Black on the Inside
When I look back on my years of sighting up Rastafari, I see some uncomfortable truths.
My embrace of Rasta was a soul decision for true. I knew that as a white person I had no desire to be affiliated in any way with the system of white supremacy that holds my black sisters and brothers as less, and me, by virtue of my skin, as more.
But in retrospect I have to see how I brought my white privilege right into Rasta along with me.
I, like ones here, said, 'Well we all come from Africa so I am African too.' and 'I am a blackheart woman, black on the inside.'
Which is all well and good to say. But too many white 'Rastas' seem to believe that to say it makes it so automatically. This is a folly.
There is no doctrine one can adopt that automatically confers a 'get out of the bad-guy camp free card.' And that includes Rasta.
White people, even ones of conscience and good intentions, are constantly trying to find ways to make themselves feel better about the system of equality from which they benefit.
Putting on dreads and chanting Rastafari is one way many try.
To truly come into one's cosmic blackness requires a level of ruthless self-examination that few whites are really willing to engage, since it means gaining an extensive knowledge of history and rooting out one by one every assumption based on white privilege.
What we see here all the time is ones who come to tell us all that 'JAH has no colour', that 'Rasta means One Love', that race does not matter. And yet they say they are 'black on the inside'.
These same people are most often unwilling to listen and learn from blacks, to study history, or to engage in their own lives the struggle to dismantle this system, instead believing that to 'chant down Babylon' all one has to do is stop combing and take up some exterior trappings and assume a victim mentality in relatiion to the system, saying, 'see how they persecute me for my beliefs. for my ganja. Now I am one of the sufferahs too.'
This position has no integrity. White people have an 'elite' position on this planet, and each and every one of us benefits DIRECTLY from the system of white supremacy. How ridiculous it is for us to play victim.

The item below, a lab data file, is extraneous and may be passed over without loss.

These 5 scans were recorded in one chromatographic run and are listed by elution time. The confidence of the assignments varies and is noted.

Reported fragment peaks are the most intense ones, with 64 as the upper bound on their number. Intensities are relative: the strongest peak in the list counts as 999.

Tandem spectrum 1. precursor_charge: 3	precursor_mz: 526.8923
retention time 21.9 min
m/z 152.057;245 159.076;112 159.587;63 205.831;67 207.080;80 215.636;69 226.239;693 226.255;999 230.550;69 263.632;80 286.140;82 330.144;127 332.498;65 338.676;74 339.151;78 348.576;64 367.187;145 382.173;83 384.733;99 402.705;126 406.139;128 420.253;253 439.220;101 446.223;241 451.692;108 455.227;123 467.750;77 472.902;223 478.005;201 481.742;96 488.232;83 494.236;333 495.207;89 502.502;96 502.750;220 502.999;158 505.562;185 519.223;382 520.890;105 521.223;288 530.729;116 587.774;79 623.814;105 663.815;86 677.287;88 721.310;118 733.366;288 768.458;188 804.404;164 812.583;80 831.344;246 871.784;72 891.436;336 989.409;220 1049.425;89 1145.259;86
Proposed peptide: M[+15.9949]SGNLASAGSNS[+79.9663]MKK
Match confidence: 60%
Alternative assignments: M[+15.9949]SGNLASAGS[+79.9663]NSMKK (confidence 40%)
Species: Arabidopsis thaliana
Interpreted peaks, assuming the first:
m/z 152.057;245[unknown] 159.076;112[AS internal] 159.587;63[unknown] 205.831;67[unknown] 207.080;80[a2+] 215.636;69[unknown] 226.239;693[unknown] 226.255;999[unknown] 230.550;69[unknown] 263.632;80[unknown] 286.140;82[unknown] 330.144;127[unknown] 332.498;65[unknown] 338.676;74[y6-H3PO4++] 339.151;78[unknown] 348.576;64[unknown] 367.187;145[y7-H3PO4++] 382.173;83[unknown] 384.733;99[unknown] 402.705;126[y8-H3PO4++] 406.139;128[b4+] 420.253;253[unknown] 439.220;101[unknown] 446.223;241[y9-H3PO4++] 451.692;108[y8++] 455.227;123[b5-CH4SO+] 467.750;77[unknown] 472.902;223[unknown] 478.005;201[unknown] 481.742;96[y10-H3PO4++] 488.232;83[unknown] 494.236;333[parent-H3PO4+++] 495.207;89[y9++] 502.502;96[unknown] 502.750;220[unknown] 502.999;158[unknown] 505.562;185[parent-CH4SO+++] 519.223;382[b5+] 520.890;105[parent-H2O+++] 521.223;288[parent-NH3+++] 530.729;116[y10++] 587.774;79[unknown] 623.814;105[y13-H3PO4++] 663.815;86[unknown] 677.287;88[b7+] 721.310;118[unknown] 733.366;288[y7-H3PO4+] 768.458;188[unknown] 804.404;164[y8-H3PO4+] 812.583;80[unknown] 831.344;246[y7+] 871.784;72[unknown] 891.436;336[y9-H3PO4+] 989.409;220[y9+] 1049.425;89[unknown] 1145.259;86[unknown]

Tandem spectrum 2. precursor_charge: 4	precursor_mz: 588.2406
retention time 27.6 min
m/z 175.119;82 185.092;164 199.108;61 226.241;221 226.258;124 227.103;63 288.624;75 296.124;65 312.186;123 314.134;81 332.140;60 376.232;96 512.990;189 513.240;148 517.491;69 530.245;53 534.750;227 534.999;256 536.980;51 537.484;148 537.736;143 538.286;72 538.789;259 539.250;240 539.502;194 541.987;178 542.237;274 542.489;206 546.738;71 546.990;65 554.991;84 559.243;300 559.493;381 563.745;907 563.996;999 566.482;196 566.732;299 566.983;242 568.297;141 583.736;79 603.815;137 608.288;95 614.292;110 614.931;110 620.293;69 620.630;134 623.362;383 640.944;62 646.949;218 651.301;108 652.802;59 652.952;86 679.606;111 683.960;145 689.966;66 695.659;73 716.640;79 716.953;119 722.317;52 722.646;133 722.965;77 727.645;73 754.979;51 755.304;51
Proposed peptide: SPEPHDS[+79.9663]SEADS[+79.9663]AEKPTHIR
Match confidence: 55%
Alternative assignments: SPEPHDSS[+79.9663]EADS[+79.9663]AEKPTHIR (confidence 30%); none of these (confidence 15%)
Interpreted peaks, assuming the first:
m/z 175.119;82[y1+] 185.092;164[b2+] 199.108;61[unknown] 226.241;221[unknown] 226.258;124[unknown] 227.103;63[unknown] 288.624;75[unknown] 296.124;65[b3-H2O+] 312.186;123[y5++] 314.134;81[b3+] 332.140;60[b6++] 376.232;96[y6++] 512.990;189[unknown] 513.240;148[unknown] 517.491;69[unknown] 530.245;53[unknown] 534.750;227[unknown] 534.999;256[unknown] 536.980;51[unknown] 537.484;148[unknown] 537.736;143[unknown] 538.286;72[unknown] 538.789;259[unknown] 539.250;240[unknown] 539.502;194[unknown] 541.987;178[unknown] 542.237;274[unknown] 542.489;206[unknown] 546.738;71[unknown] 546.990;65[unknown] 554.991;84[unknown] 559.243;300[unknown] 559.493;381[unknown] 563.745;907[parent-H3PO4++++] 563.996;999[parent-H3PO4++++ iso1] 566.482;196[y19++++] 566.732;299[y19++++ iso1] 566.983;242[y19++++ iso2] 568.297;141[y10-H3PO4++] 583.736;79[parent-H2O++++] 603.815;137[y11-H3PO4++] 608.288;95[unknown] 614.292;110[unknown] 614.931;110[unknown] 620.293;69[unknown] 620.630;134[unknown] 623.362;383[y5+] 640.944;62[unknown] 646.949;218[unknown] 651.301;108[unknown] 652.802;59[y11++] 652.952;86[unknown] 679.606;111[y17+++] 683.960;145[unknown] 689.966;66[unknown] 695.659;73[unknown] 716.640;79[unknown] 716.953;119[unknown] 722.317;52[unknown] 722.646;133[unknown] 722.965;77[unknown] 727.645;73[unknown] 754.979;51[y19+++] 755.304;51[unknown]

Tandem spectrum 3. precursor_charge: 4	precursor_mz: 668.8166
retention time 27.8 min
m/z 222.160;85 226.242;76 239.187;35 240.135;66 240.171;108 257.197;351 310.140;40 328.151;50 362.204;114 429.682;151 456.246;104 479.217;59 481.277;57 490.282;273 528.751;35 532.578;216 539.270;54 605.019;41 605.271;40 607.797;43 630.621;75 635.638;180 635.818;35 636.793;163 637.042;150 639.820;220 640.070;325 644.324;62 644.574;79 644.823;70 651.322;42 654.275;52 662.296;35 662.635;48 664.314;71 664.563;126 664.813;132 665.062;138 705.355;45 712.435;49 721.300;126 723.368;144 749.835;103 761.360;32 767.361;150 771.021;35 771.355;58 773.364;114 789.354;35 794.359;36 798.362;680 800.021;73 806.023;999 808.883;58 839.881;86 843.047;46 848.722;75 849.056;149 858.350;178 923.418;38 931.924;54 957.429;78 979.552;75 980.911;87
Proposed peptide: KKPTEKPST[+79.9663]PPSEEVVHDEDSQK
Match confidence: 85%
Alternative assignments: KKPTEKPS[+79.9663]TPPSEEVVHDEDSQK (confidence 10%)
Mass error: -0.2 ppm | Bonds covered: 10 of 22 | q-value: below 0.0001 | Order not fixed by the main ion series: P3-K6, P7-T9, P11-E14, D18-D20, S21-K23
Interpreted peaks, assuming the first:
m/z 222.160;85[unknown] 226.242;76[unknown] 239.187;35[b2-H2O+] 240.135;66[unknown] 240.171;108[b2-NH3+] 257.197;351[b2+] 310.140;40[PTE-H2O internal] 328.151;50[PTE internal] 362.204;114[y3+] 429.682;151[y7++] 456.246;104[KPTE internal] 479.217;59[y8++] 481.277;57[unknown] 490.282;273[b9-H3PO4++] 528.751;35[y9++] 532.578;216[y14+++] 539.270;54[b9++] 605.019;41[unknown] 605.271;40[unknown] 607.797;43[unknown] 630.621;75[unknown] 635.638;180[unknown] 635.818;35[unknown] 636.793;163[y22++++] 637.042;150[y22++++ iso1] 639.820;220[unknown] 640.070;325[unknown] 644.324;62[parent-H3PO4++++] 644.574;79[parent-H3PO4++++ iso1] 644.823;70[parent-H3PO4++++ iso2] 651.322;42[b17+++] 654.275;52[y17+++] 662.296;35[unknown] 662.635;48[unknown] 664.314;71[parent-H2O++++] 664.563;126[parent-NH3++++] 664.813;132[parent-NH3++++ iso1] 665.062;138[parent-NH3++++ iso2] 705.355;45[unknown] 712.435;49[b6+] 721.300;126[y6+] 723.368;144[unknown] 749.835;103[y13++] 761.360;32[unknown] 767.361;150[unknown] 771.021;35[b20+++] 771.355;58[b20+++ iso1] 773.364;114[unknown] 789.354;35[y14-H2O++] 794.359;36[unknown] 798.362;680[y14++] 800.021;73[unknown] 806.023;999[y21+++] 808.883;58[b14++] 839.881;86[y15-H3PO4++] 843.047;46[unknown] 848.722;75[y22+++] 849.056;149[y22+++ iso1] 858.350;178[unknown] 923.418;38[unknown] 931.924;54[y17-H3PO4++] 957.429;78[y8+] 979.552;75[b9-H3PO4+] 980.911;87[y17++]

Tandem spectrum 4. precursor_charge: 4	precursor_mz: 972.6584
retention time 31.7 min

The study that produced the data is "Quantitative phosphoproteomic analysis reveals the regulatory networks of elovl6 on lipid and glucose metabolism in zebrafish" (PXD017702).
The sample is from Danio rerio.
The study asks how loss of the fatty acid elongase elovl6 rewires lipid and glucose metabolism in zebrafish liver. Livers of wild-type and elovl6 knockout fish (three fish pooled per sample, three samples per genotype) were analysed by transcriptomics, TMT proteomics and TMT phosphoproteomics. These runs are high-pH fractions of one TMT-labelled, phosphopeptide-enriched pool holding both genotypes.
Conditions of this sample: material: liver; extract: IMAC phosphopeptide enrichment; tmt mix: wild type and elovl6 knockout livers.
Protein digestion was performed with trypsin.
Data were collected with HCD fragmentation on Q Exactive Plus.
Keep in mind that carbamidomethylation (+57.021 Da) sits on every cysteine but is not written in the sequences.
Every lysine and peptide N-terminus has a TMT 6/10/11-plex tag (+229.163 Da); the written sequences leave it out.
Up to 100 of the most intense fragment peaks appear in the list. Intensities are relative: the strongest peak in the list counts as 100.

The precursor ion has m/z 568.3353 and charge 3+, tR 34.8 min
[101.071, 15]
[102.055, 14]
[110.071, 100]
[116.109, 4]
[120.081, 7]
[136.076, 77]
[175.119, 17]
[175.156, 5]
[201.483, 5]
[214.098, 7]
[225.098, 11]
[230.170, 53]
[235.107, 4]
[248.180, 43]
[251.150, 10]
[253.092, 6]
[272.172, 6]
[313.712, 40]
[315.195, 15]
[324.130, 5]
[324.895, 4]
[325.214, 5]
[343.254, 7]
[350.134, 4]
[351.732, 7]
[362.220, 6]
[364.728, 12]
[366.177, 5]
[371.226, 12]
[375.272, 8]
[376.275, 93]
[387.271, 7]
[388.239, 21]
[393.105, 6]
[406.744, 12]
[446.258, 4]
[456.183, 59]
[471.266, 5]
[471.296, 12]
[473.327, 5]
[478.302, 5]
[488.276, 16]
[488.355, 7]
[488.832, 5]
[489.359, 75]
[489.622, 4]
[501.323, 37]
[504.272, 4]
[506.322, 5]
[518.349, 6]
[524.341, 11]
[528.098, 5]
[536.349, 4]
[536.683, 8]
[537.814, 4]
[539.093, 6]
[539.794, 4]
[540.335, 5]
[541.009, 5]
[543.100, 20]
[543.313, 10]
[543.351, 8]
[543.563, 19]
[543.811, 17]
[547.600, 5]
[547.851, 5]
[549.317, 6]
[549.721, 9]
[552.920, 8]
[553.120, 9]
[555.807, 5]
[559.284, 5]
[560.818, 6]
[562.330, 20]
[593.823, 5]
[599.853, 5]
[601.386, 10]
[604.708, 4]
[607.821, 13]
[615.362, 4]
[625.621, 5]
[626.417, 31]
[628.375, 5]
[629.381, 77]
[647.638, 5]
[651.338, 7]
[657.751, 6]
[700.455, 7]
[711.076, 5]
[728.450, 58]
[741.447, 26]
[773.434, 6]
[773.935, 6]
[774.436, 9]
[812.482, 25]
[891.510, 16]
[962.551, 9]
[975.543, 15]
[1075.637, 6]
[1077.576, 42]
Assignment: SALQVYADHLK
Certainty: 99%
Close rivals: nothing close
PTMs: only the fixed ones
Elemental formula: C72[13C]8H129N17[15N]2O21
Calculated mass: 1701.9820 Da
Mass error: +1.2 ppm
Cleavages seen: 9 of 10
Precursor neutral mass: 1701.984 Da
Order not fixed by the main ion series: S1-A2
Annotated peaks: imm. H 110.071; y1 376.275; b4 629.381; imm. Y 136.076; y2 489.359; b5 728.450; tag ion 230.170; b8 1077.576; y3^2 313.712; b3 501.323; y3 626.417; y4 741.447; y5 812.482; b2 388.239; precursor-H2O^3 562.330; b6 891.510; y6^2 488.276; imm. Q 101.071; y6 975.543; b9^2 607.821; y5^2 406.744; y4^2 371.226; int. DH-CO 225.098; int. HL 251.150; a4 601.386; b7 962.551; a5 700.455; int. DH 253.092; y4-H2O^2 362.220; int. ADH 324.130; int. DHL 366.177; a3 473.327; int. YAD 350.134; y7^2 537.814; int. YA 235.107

Our road is a much tougher one than we would like, especially since we are born to believe that all good things are supposed to come easy to us.
Coming here to squabble with blacks about their 'right' to say they Rasta, instead of devoting their lives and their excess funds and excess leisure time to end this evil that pollutes the world. Whites who are aware have the absolute responsibility to educate other whites. And that means, unfortunately, being among other whites probably more than they would like, having embraced this black philosophy.
Rasta is not an exclusive club that insulates its members from the reality of the world as it is. Rasta is not ganja and dreadlocks and reggae shows and feelgood-ism. This is not how matter is redeemed through spirit.
Rasta is a call to a life of serious work. Our very privilege makes this a bitter pill for many. We don't like to work that hard.
White people in general have a tendency to grab things from any spiritual tradition that feels good to them. Accepting Rasta does not automatically guarantee enlightenment or endarkenment or anything else.
Too many 'white Rastas' see themselves as superior to other whites for having the good sense to reject racist and materialist ideologies. But that is simply false pride, and a continuation of the evil worldview that says ANYONE is superior. The whole point of this exercise we call life is to BE, not merely to REPRESENT. And out of that being, to DO.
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